Three methods were used to retrieve information for this review8,9. First, MEDLINE and EMBASE databases for the years 2000 to 2006 were searched. This time frame was chosen to limit the influence of advancements in fracture care on outcome measurements. The literature was searched with the following MeSH headings: “calcaneus” and “fracture” and “surgery” or “operation.” The second method was to search personal files and communications to find additional citations and to search Current Contents (Ovid Technologies) for recently published studies. The third method was to search the reference lists of the articles found with use of the above-mentioned methods for additional articles.
With use of this retrieval method, all English-language abstracted studies describing adult patients (defined as those with an age of at least eighteen years) who were managed with open reduction and internal fixation through a lateral approach for the treatment of a unilateral or bilateral fracture were included. Both prospective and retrospective studies were included in the meta-analysis. Patients with open fractures and patients who were managed with percutaneous and/or external fixation procedures were excluded. We also excluded studies that included a subgroup of patients from other studies, those in which >30% of the patients had been lost to follow-up, and those in which primary parameters (inclusion time and the rates of deep infection and arthrodesis) were not recorded.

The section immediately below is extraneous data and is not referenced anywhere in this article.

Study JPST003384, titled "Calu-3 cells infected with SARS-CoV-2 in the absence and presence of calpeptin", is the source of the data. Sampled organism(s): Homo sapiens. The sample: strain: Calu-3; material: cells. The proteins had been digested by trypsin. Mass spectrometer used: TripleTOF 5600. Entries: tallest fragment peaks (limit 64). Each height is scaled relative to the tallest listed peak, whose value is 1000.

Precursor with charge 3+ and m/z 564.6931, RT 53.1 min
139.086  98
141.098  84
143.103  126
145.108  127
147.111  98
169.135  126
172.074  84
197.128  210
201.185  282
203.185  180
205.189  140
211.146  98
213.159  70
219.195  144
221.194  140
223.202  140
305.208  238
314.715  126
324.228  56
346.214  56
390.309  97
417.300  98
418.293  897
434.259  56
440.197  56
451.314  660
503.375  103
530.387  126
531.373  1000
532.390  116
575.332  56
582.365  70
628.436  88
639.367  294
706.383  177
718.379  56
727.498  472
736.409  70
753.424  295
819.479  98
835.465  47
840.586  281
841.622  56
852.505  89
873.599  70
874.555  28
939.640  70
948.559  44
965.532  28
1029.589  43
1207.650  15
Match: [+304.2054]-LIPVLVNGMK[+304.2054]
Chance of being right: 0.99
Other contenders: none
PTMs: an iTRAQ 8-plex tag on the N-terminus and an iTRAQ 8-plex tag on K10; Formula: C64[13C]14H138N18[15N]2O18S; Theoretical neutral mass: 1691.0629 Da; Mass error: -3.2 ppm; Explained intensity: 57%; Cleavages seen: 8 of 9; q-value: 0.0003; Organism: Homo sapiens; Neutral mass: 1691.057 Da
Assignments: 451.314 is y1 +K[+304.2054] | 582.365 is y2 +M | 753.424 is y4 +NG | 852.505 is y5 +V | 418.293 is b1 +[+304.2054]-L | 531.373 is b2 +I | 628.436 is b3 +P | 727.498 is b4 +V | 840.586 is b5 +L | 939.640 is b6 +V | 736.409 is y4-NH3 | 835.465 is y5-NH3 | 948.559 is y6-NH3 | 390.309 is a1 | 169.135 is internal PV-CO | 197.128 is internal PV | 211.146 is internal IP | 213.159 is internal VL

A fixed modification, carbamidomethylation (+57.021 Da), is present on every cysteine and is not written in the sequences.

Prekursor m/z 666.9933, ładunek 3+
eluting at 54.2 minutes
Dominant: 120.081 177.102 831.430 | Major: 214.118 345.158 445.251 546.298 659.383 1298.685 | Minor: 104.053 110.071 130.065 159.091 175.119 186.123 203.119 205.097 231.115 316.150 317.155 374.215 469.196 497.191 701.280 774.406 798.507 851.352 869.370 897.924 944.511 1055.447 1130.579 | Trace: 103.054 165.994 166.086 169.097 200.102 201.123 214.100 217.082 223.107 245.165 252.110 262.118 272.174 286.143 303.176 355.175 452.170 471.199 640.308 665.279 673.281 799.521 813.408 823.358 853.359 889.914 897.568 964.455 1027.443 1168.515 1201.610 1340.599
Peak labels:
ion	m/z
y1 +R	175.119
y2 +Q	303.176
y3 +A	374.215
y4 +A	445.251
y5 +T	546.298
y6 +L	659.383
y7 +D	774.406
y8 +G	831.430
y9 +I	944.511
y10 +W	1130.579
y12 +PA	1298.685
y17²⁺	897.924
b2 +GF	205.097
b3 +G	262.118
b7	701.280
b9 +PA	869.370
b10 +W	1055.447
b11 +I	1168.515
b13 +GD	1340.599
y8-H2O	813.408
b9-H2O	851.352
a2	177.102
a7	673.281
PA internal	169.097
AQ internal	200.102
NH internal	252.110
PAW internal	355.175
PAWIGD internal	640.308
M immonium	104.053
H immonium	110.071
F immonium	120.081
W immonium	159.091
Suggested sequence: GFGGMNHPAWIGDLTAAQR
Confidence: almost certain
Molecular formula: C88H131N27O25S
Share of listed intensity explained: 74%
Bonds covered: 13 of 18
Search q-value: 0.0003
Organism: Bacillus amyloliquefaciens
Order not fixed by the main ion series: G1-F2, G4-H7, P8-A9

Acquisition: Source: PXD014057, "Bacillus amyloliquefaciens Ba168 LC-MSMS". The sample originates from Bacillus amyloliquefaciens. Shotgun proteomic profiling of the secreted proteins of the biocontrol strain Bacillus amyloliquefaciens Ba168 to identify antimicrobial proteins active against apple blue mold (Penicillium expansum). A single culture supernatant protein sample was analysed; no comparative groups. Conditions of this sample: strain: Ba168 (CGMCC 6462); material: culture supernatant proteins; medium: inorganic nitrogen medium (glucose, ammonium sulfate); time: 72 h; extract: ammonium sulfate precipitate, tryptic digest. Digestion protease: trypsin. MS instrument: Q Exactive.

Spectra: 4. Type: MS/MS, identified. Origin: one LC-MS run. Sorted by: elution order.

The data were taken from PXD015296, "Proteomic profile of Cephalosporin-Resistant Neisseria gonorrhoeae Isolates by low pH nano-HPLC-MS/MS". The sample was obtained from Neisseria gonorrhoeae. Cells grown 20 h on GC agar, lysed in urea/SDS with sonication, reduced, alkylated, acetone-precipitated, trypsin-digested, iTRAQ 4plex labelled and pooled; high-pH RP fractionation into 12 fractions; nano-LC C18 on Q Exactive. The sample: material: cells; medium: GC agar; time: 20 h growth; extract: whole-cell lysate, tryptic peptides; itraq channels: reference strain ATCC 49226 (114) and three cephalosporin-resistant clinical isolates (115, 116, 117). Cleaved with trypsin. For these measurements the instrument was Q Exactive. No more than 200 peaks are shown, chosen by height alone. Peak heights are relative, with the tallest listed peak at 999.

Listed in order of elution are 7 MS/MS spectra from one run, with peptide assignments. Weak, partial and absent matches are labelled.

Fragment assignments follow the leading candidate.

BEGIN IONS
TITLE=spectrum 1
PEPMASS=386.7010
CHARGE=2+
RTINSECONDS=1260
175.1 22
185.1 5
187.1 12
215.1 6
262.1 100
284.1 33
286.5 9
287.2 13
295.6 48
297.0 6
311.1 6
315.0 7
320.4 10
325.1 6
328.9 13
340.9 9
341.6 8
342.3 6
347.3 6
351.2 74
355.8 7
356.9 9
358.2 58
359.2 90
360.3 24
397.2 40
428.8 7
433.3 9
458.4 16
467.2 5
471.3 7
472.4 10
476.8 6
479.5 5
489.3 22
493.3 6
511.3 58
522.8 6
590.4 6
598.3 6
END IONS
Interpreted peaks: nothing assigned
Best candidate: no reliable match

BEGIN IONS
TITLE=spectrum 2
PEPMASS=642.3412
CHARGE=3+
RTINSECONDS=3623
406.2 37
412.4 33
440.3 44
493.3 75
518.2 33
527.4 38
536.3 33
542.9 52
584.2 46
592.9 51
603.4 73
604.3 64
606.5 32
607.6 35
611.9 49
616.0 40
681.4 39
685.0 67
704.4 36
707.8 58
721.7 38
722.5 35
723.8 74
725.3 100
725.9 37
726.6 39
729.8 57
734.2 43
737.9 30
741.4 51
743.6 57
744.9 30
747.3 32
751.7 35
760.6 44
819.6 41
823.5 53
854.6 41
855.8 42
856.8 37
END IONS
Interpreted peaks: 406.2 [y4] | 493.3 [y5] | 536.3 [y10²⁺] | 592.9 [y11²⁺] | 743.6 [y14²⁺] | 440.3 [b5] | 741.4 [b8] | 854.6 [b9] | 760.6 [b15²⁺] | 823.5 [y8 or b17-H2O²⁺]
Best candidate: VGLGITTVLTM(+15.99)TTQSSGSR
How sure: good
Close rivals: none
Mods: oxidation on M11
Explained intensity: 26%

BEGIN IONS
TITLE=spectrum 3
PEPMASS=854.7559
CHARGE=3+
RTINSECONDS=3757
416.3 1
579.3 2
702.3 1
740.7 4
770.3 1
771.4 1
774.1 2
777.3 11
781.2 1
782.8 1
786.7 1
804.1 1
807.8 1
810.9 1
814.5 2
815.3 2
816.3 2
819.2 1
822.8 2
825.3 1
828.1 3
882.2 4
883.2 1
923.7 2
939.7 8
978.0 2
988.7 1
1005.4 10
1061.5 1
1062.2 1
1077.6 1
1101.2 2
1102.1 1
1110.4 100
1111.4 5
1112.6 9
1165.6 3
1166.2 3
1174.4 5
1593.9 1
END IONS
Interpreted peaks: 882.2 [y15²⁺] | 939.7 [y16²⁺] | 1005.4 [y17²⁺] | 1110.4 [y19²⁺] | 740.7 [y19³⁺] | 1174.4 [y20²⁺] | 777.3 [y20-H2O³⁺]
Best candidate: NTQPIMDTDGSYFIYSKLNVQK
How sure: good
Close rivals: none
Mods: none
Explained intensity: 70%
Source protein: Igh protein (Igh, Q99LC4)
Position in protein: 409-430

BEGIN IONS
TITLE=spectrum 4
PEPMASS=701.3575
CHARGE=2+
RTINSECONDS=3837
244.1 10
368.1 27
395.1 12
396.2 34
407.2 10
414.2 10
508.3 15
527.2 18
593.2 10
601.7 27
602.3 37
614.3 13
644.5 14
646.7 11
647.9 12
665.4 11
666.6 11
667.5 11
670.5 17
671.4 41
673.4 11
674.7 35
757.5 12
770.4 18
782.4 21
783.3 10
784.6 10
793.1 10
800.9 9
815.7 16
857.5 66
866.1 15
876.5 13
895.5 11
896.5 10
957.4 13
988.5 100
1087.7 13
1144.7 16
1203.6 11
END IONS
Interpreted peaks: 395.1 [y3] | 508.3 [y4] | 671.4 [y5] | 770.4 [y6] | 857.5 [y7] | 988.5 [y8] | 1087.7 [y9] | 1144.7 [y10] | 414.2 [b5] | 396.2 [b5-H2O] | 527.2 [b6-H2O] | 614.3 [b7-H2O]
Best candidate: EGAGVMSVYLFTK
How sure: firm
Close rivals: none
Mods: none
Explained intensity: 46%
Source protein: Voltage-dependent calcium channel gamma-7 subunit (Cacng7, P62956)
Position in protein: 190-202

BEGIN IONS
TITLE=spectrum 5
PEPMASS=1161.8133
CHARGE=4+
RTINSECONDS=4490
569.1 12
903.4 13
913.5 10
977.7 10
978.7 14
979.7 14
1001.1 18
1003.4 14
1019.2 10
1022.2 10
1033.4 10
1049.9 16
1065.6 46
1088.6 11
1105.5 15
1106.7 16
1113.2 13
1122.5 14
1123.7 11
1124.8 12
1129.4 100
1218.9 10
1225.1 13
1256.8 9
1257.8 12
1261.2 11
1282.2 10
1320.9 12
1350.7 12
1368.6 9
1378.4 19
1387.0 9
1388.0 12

From the studies that were included, the fracture load was calculated by dividing the number of calcaneal fractures that were treated operatively by the inclusion time of the reported studies in months. A serious infection was defined as the presence of a clinically proven soft-tissue infection requiring antibiotic therapy, surgical débridement, and hardware removal; the presence of osteomyelitis; and/or reconstruction with a flap. Traumatic subtalar arthritis was considered severe when a subtalar arthrodesis was required.